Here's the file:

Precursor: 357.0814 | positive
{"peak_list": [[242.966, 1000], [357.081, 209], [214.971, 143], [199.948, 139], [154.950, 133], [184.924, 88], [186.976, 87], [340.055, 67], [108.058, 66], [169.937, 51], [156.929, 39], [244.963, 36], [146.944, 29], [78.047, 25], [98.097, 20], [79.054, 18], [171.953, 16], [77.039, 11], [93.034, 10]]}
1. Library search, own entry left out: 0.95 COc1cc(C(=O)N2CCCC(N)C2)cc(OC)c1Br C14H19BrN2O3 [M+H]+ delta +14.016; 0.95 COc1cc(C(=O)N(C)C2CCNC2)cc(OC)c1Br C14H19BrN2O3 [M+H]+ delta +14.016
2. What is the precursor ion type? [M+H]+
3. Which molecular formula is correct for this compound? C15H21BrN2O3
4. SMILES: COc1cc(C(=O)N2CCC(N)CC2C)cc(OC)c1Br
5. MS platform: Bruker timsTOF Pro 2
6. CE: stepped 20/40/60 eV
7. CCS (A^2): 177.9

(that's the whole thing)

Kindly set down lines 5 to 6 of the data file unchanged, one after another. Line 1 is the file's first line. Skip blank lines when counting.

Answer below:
3. Which molecular formula is correct for this compound? C15H21BrN2O3
4. SMILES: COc1cc(C(=O)N2CCC(N)CC2C)cc(OC)c1Br